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172. Research Software Engineer

If you work in a lab, you’re collecting data. And as the volume of data increases, many researchers find they can’t process or analyze that data in a spreadsheet or stats program anymore. Instead, they’re writing code in Python, R, or C++ to do that processing for them.

But this creates a new challenge: what happens to that code over time? Can your Python script be shared with other labs who might find it useful? When the graduate student who wrote the analysis package graduates, is there anyone around to maintain and update it so the lab can continue to reap the benefits?

Unfortunately, many researchers who know how to code don’t know how to shepherd that resource so it can be useful to others. But luckily, there are experts who know how to help.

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170. Mailbag: Should I Quit Grad School?

If you’re a grad student who hasn’t thought about leaving your PhD program at least once, you might not have a pulse. When experiments fail, grants are rejected, or you get reprimanded by the PI, it’s often comforting to remember that all of this suffering is self-imposed and you could simply leave the University and start a book shop somewhere.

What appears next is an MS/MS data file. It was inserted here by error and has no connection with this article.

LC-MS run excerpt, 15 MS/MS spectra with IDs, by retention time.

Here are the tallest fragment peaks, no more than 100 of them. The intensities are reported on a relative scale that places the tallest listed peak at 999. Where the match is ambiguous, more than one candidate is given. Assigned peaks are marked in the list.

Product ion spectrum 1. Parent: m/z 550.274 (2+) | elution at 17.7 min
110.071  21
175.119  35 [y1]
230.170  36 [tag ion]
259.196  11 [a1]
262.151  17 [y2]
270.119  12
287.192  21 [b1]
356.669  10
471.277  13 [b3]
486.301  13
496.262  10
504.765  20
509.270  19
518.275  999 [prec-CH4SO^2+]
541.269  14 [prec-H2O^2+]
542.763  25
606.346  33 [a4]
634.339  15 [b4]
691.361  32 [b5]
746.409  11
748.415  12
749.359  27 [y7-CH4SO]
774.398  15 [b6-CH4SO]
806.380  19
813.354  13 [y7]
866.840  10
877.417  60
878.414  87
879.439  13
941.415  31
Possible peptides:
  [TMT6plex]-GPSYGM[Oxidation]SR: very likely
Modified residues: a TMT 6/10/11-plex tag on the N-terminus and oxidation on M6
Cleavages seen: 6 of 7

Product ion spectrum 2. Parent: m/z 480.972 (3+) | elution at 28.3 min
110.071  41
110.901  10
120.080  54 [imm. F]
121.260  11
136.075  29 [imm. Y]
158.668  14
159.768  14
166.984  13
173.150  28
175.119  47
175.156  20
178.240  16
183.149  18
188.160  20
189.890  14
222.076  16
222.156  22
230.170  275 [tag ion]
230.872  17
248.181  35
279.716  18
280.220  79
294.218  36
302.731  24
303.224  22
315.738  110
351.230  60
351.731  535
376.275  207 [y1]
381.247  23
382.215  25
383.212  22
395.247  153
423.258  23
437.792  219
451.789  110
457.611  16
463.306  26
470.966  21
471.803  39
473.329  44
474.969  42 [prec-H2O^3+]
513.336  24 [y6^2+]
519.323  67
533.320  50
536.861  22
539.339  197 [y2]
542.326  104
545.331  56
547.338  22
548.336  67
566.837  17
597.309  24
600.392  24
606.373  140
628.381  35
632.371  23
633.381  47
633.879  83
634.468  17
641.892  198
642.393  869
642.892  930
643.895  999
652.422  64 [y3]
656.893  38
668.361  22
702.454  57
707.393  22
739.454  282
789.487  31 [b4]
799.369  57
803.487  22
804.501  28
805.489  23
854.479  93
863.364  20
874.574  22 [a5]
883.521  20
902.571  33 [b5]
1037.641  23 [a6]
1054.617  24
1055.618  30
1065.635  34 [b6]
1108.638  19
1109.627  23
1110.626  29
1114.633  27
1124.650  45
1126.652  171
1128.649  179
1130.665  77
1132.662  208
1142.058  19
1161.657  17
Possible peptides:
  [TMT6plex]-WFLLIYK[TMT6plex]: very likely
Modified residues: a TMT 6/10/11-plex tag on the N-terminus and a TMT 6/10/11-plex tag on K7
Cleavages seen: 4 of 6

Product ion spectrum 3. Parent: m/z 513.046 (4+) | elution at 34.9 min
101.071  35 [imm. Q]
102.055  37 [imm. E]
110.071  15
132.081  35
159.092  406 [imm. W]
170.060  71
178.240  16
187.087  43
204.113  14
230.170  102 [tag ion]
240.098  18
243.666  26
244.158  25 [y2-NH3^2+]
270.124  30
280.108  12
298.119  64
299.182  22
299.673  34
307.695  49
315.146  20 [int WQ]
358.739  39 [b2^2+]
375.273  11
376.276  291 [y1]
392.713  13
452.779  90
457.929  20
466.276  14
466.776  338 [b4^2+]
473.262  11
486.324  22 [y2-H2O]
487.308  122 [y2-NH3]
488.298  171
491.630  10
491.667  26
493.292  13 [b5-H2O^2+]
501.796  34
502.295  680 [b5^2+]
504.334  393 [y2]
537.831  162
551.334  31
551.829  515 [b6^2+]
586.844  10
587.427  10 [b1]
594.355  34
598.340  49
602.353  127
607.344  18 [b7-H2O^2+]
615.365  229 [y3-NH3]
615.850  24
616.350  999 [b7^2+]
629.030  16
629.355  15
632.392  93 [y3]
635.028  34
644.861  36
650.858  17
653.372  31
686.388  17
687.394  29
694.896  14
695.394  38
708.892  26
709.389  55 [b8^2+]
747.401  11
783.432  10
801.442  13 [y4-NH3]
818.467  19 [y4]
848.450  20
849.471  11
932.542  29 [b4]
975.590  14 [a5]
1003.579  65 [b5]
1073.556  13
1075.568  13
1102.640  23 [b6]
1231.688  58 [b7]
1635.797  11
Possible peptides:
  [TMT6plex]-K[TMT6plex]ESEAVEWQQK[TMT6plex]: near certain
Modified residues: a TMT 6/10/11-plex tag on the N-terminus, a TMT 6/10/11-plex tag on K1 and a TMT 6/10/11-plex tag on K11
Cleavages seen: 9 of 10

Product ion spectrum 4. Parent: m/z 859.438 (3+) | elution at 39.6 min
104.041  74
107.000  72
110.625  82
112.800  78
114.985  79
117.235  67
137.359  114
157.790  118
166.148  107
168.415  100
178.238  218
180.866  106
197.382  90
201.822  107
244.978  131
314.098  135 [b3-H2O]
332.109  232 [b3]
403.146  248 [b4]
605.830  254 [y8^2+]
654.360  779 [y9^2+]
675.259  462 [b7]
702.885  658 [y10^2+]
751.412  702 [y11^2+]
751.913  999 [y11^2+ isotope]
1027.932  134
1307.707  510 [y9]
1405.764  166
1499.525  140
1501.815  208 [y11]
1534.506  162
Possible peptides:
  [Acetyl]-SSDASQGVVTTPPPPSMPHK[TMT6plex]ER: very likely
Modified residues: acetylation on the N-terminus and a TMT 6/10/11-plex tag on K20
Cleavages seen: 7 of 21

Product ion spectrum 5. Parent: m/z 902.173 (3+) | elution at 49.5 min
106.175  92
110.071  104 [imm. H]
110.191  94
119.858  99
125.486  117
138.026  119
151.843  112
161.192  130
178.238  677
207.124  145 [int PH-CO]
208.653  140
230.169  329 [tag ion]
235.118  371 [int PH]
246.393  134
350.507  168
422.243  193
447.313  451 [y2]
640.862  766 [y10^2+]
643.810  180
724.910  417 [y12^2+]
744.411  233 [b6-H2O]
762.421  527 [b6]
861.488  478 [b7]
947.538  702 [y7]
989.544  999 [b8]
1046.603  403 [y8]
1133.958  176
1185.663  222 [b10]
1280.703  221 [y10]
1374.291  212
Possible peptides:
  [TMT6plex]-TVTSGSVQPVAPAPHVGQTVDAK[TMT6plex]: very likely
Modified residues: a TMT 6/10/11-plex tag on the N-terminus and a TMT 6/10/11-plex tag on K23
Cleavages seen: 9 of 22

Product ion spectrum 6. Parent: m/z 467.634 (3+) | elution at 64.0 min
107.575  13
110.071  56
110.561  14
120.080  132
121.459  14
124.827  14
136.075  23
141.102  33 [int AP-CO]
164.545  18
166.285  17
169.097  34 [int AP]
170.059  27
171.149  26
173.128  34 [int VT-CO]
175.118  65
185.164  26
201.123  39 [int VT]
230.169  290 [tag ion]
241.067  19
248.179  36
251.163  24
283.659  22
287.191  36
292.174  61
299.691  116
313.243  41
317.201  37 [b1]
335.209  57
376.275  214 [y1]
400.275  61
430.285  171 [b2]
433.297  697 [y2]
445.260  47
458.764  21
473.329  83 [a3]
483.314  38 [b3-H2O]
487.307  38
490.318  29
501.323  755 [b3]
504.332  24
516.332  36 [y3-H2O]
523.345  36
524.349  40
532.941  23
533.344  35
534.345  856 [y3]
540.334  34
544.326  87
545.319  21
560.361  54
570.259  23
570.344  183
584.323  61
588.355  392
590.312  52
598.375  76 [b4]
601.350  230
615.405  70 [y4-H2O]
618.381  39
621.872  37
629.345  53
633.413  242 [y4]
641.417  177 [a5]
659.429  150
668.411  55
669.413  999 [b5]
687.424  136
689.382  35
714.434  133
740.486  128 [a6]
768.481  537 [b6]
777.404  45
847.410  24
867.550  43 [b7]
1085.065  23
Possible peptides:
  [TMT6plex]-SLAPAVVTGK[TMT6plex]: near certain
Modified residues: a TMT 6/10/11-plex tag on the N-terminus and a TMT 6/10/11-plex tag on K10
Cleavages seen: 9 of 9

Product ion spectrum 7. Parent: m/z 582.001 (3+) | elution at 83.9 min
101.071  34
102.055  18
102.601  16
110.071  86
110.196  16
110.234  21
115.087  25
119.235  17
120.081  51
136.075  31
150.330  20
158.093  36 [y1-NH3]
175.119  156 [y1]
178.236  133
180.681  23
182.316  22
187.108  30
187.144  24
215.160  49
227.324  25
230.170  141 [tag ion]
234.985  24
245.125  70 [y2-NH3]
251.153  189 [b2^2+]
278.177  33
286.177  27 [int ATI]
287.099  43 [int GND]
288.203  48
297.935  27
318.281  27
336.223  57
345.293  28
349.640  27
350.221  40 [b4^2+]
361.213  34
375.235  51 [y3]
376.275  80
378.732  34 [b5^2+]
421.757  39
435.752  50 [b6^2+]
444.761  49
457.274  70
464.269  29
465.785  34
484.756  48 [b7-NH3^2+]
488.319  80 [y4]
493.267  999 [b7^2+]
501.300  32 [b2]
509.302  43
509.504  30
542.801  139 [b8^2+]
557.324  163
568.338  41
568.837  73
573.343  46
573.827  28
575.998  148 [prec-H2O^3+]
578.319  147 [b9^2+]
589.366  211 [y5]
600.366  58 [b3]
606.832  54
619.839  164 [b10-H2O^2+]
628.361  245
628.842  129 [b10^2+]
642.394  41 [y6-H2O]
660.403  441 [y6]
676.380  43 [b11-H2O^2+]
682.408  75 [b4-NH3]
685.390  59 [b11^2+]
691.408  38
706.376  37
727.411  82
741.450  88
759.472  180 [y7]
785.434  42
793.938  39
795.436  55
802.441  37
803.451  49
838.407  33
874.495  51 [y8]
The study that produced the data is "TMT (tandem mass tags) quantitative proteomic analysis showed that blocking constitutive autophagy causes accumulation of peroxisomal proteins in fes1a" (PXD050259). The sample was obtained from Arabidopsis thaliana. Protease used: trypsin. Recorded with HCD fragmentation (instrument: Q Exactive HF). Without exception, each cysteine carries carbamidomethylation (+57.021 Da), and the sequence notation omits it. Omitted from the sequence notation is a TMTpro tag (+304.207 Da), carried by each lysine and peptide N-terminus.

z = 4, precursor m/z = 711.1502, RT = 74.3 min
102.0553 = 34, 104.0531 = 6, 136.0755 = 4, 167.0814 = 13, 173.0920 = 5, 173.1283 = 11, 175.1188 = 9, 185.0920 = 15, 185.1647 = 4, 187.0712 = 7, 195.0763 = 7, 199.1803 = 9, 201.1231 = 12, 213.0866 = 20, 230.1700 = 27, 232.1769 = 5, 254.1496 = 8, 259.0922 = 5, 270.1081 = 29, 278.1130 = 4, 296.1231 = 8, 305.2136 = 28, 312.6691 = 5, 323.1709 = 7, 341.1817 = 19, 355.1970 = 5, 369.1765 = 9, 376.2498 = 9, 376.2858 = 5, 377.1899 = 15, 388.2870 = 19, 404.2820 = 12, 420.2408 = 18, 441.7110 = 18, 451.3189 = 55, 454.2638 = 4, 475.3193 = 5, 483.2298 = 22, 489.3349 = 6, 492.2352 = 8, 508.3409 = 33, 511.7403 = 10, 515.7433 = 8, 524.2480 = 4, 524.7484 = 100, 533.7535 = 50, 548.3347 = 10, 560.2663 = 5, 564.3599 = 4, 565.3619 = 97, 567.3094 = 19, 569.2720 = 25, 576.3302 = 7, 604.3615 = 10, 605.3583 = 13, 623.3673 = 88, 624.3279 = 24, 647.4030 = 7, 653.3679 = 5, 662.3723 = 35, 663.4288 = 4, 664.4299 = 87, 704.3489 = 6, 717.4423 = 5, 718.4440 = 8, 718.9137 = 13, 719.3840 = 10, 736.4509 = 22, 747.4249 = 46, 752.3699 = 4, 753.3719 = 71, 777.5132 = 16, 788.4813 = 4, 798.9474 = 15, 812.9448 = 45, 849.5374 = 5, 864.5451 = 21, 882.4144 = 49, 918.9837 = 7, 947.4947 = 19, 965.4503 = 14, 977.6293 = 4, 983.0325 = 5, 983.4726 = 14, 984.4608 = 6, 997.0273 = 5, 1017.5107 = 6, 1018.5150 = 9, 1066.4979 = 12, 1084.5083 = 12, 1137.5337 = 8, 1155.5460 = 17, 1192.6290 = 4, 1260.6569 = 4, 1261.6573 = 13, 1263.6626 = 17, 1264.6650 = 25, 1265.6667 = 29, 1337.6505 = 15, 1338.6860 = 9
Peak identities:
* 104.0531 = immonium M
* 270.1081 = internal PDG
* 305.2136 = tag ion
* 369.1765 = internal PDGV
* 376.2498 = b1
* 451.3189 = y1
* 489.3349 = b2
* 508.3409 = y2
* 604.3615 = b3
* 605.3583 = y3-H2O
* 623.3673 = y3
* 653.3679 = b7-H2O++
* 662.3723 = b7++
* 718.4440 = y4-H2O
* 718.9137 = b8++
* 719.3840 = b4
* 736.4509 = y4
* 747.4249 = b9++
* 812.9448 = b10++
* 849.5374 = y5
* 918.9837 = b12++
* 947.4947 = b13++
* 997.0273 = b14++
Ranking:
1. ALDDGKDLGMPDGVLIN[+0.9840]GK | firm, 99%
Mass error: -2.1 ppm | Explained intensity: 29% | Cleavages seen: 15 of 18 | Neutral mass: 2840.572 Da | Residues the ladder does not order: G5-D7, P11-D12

For most students, that moment passes and they move on with their training and career. But sometimes, the moment doesn’t pass, and students begin to ask more fundamental questions.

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169. Change Your Plans, Not Your Goals

Even as a child, Alexandra wanted to study space. She had a Bachelor’s degree in physics from Cambridge University, so she seemed like the perfect candidate to for a PhD program.

But after graduation, she didn’t feel ready. She’d need a Master’s degree first, but money was tight and her student visa had run out.

She found a job prospect at a particle accelerator lab, but was turned down because they wanted more programming experience. So she packed her bags and headed home.

Her goal remained the same – to study astrophysics and earn a PhD. But due to circumstances, her plans had to change.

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168. Academic Twitter: Step-By-Step

It’s no secret that a lot of scientific conversation happens on Twitter. It’s a great place to share your research, keep up with trends, and connect with collaborators.

But many grad students and postdocs have questions.

Is it okay to promote my own work?

Can I just retweet other scientists, or do I have to write my own material?

Which topics can I write about, and what should I avoid?

Well, we’re here to help. Twitter can have wonderful benefits for your career and your research, but there are certainly pitfalls. Here’s a step-by-step guide to getting started on Academic Twitter.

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